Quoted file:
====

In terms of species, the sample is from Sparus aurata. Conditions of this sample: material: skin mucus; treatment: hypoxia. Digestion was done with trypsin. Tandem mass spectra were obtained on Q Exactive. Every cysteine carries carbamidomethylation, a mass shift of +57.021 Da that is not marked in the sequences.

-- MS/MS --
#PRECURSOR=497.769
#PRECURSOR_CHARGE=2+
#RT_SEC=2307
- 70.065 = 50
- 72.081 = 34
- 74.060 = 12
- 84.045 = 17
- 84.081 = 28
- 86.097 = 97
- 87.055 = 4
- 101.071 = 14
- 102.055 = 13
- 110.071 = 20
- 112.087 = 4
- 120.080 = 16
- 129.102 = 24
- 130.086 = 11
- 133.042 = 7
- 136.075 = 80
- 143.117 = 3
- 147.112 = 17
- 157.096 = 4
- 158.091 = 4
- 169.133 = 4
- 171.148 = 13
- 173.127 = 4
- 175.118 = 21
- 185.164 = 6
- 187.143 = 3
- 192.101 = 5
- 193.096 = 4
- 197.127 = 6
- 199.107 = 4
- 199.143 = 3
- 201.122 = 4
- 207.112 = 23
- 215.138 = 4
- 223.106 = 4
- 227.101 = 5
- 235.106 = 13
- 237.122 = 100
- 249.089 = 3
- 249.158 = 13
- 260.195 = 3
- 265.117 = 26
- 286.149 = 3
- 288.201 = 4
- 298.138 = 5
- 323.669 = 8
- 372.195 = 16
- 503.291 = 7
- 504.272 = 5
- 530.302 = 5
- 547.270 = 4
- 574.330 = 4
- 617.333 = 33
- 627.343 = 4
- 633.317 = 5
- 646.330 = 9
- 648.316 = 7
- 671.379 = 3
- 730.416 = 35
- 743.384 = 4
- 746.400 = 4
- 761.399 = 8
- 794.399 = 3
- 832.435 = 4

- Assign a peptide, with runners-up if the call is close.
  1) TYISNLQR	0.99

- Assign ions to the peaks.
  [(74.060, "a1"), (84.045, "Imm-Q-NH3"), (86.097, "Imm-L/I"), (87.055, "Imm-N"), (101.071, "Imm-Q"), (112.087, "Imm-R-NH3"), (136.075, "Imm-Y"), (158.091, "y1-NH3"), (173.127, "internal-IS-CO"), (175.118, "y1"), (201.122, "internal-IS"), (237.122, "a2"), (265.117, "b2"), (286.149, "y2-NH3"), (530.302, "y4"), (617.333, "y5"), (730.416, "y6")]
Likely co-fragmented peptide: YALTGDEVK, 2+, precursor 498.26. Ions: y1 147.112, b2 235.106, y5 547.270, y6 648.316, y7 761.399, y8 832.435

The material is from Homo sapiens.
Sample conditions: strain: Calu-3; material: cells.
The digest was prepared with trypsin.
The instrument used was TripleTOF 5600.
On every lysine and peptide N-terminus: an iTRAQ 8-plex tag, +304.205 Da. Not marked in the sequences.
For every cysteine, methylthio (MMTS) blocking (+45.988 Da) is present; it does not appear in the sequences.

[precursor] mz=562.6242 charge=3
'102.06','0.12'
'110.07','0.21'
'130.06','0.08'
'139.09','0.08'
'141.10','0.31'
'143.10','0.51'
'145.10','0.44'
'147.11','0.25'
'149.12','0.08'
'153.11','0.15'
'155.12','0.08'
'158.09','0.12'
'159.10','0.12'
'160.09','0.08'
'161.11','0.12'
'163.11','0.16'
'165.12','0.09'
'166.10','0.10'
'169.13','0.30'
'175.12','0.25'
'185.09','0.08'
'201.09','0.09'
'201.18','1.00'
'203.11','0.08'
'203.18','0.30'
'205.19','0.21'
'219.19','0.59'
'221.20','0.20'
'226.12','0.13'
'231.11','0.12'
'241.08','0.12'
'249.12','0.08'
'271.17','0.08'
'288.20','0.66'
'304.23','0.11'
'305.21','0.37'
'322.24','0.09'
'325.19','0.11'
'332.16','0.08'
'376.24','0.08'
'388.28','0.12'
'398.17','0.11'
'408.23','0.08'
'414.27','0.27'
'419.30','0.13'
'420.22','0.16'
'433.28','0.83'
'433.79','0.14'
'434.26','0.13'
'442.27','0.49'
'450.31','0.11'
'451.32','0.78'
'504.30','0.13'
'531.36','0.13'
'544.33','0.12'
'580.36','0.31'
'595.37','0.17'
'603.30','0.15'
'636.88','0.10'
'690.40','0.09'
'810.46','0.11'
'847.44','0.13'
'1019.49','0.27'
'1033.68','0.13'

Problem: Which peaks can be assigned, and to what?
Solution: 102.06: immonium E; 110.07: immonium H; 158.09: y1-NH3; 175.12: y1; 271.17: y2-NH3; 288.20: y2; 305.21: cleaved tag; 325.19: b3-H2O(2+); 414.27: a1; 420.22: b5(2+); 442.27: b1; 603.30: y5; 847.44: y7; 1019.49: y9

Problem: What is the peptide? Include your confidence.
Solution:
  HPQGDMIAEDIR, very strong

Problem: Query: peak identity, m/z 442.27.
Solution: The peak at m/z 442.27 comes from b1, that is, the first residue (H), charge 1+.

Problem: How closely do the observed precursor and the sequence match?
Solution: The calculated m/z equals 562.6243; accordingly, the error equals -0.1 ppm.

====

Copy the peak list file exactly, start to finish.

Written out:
In terms of species, the sample is from Sparus aurata. Conditions of this sample: material: skin mucus; treatment: hypoxia. Digestion was done with trypsin. Tandem mass spectra were obtained on Q Exactive. Every cysteine carries carbamidomethylation, a mass shift of +57.021 Da that is not marked in the sequences.

-- MS/MS --
#PRECURSOR=497.769
#PRECURSOR_CHARGE=2+
#RT_SEC=2307
- 70.065 = 50
- 72.081 = 34
- 74.060 = 12
- 84.045 = 17
- 84.081 = 28
- 86.097 = 97
- 87.055 = 4
- 101.071 = 14
- 102.055 = 13
- 110.071 = 20
- 112.087 = 4
- 120.080 = 16
- 129.102 = 24
- 130.086 = 11
- 133.042 = 7
- 136.075 = 80
- 143.117 = 3
- 147.112 = 17
- 157.096 = 4
- 158.091 = 4
- 169.133 = 4
- 171.148 = 13
- 173.127 = 4
- 175.118 = 21
- 185.164 = 6
- 187.143 = 3
- 192.101 = 5
- 193.096 = 4
- 197.127 = 6
- 199.107 = 4
- 199.143 = 3
- 201.122 = 4
- 207.112 = 23
- 215.138 = 4
- 223.106 = 4
- 227.101 = 5
- 235.106 = 13
- 237.122 = 100
- 249.089 = 3
- 249.158 = 13
- 260.195 = 3
- 265.117 = 26
- 286.149 = 3
- 288.201 = 4
- 298.138 = 5
- 323.669 = 8
- 372.195 = 16
- 503.291 = 7
- 504.272 = 5
- 530.302 = 5
- 547.270 = 4
- 574.330 = 4
- 617.333 = 33
- 627.343 = 4
- 633.317 = 5
- 646.330 = 9
- 648.316 = 7
- 671.379 = 3
- 730.416 = 35
- 743.384 = 4
- 746.400 = 4
- 761.399 = 8
- 794.399 = 3
- 832.435 = 4

- Assign a peptide, with runners-up if the call is close.
  1) TYISNLQR	0.99

- Assign ions to the peaks.
  [(74.060, "a1"), (84.045, "Imm-Q-NH3"), (86.097, "Imm-L/I"), (87.055, "Imm-N"), (101.071, "Imm-Q"), (112.087, "Imm-R-NH3"), (136.075, "Imm-Y"), (158.091, "y1-NH3"), (173.127, "internal-IS-CO"), (175.118, "y1"), (201.122, "internal-IS"), (237.122, "a2"), (265.117, "b2"), (286.149, "y2-NH3"), (530.302, "y4"), (617.333, "y5"), (730.416, "y6")]
Likely co-fragmented peptide: YALTGDEVK, 2+, precursor 498.26. Ions: y1 147.112, b2 235.106, y5 547.270, y6 648.316, y7 761.399, y8 832.435

The material is from Homo sapiens.
Sample conditions: strain: Calu-3; material: cells.
The digest was prepared with trypsin.
The instrument used was TripleTOF 5600.
On every lysine and peptide N-terminus: an iTRAQ 8-plex tag, +304.205 Da. Not marked in the sequences.
For every cysteine, methylthio (MMTS) blocking (+45.988 Da) is present; it does not appear in the sequences.

[precursor] mz=562.6242 charge=3
'102.06','0.12'
'110.07','0.21'
'130.06','0.08'
'139.09','0.08'
'141.10','0.31'
'143.10','0.51'
'145.10','0.44'
'147.11','0.25'
'149.12','0.08'
'153.11','0.15'
'155.12','0.08'
'158.09','0.12'
'159.10','0.12'
'160.09','0.08'
'161.11','0.12'
'163.11','0.16'
'165.12','0.09'
'166.10','0.10'
'169.13','0.30'
'175.12','0.25'
'185.09','0.08'
'201.09','0.09'
'201.18','1.00'
'203.11','0.08'
'203.18','0.30'
'205.19','0.21'
'219.19','0.59'
'221.20','0.20'
'226.12','0.13'
'231.11','0.12'
'241.08','0.12'
'249.12','0.08'
'271.17','0.08'
'288.20','0.66'
'304.23','0.11'
'305.21','0.37'
'322.24','0.09'
'325.19','0.11'
'332.16','0.08'
'376.24','0.08'
'388.28','0.12'
'398.17','0.11'
'408.23','0.08'
'414.27','0.27'
'419.30','0.13'
'420.22','0.16'
'433.28','0.83'
'433.79','0.14'
'434.26','0.13'
'442.27','0.49'
'450.31','0.11'
'451.32','0.78'
'504.30','0.13'
'531.36','0.13'
'544.33','0.12'
'580.36','0.31'
'595.37','0.17'
'603.30','0.15'
'636.88','0.10'
'690.40','0.09'
'810.46','0.11'
'847.44','0.13'
'1019.49','0.27'
'1033.68','0.13'

Problem: Which peaks can be assigned, and to what?
Solution: 102.06: immonium E; 110.07: immonium H; 158.09: y1-NH3; 175.12: y1; 271.17: y2-NH3; 288.20: y2; 305.21: cleaved tag; 325.19: b3-H2O(2+); 414.27: a1; 420.22: b5(2+); 442.27: b1; 603.30: y5; 847.44: y7; 1019.49: y9

Problem: What is the peptide? Include your confidence.
Solution:
  HPQGDMIAEDIR, very strong

Problem: Query: peak identity, m/z 442.27.
Solution: The peak at m/z 442.27 comes from b1, that is, the first residue (H), charge 1+.

Problem: How closely do the observed precursor and the sequence match?
Solution: The calculated m/z equals 562.6243; accordingly, the error equals -0.1 ppm.